Todd Nicholson’s perspective was on point from the start. The family is
okay. The ‘stuff’ can be replaced.
Having that perspective couldn’t have been easy. Nicholson and his family
of four – wife Emily and nine-year-old twins Gwen and Tate – lost their
home on Sept. 21 when a tornado ripped through the community of Dunrobin
west of Ottawa. The tornado brought winds of 220-270 km/h and ripped the
Nicholson house from its foundation.
Nicholson and his family were out for an early dinner when the tornado
struck around 4:51 p.m. The dinner came at the end of a day in which the
Nicholsons were, not surprisingly, helping promote para sport.
Nicholson is one of Canada’s most decorated Paralympians. A long-time
captain of Canada’s National Sledge Team, he wore the ‘C’ when the country
won its lone Paralympic hockey gold in 2006, and he served as chef de
mission for the Canadian contingent earlier this year in PyeongChang.
“Luckily for us we were doing a para sport education program at a local
high school. It was Carp Fair weekend,” says Nicholson. “No one goes to
school on those Fridays. Our kids usually get off the bus around 4:40-4:45
p.m. and the tornado hit us at 4:51. On any other day, they would have just
been getting in the house.
“We did the para sport education thing all day and then decided to go out
for an early supper. We went to the kids’ favourite restaurant, the Lone
Star. When we were leaving around 4:30, we ran into some friends in the
lobby and their son was looking to do a story on a Canadian hero and he had
chosen me. So that conversation lasted about 10-15 minutes which in the
long run probably ended up saving my life.”
Minutes later, Nicholson received a call from a concerned neighbour who
wanted to ensure he and his family weren’t in their home. The neighbour
told them about how the tornado had lifted the roof right off the Nicholson
Later that weekend, the family was on the front step of their home but
weren’t allowed in for safety concerns. Firefighters asked the Nicholsons
to come up with about a dozen items that they wanted recouped.
“Our family was the most important. We were all together and that’s
ultimately all that mattered,” Nicholson says. “They grabbed what they
could for us, including my championship ring (from 2006 Paralympics). We
had no idea how but the two pictures we would not be able to replace, one
of Emily’s mom and the one of her grandmother (wearing the same wedding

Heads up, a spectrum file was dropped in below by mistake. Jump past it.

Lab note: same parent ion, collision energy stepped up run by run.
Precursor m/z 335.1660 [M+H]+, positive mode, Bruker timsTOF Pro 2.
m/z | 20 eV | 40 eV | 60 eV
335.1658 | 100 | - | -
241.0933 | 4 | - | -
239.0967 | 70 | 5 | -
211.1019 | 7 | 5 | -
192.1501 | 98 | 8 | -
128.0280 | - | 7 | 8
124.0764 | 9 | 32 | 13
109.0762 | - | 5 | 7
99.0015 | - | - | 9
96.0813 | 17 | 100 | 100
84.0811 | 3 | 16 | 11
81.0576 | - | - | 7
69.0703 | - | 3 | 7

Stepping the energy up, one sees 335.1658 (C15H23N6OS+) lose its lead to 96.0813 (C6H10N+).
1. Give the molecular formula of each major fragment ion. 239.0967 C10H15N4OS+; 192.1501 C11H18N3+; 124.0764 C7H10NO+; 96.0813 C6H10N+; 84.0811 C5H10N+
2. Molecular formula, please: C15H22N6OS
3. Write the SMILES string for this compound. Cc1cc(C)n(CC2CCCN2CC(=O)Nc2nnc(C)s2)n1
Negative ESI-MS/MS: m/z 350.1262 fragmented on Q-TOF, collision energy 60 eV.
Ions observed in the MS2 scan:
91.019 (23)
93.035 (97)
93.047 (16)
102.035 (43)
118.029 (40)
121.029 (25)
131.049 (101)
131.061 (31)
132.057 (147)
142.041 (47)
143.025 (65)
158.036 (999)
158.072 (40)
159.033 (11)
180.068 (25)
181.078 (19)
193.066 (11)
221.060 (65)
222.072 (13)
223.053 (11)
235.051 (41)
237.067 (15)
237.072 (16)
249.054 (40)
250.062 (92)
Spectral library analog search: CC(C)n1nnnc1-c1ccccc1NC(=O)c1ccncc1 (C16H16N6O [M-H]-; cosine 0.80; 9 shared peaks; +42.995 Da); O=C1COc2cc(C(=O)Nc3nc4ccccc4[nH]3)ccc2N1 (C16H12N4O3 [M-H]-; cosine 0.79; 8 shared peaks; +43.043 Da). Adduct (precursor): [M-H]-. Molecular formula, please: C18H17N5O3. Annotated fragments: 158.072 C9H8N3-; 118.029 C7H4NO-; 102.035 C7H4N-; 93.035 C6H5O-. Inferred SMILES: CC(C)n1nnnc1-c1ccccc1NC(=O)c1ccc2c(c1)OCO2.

dress that Emily wore) … were still there.”
The tornado impacted about 60 homes in Dunrobin, including the home of
Todd’s brother Jason, who also lost his house.
Soon after the initial shock of what happened, the focus turned to where
the family would live. With two children attending school in Dunrobin, Todd
and Emily knew they wanted to stay in the community. They have been able to
live in a stranger’s cottage for weeks and are targeting mid-November to
make a semi-permanent move to another house in Dunrobin.
The long-term plan is to re-build at the site of their home in Dunrobin and
there have already been meetings with insurance companies and architects to
try and gain understanding of how the re-build will take place. The goal is
to start building in the spring of 2019.
Nicholson, who is also chair of Own the Podium, is a selfless human being
and always concerned with helping others. Even in this challenging time,
his attention turned to other families and children impacted by the tornado
and he was instrumental in putting on a Nov. 10 event at West Carleton High
School called Rebuilding Communities Through Sport.
The project was launched with the support of Own the Podium, the Ottawa
Senators, Ottawa Senators Foundation, and Their Opportunity will include a
public rally/media conference in the school gymnasium followed by a full
day of games and events for children and adults.
Senators alumni and mascots, along with Olympians and Paralympians, will
come together to help support a community going through a challenging time.
And Nicholson, who was as impacted by the tornado as anyone, will be front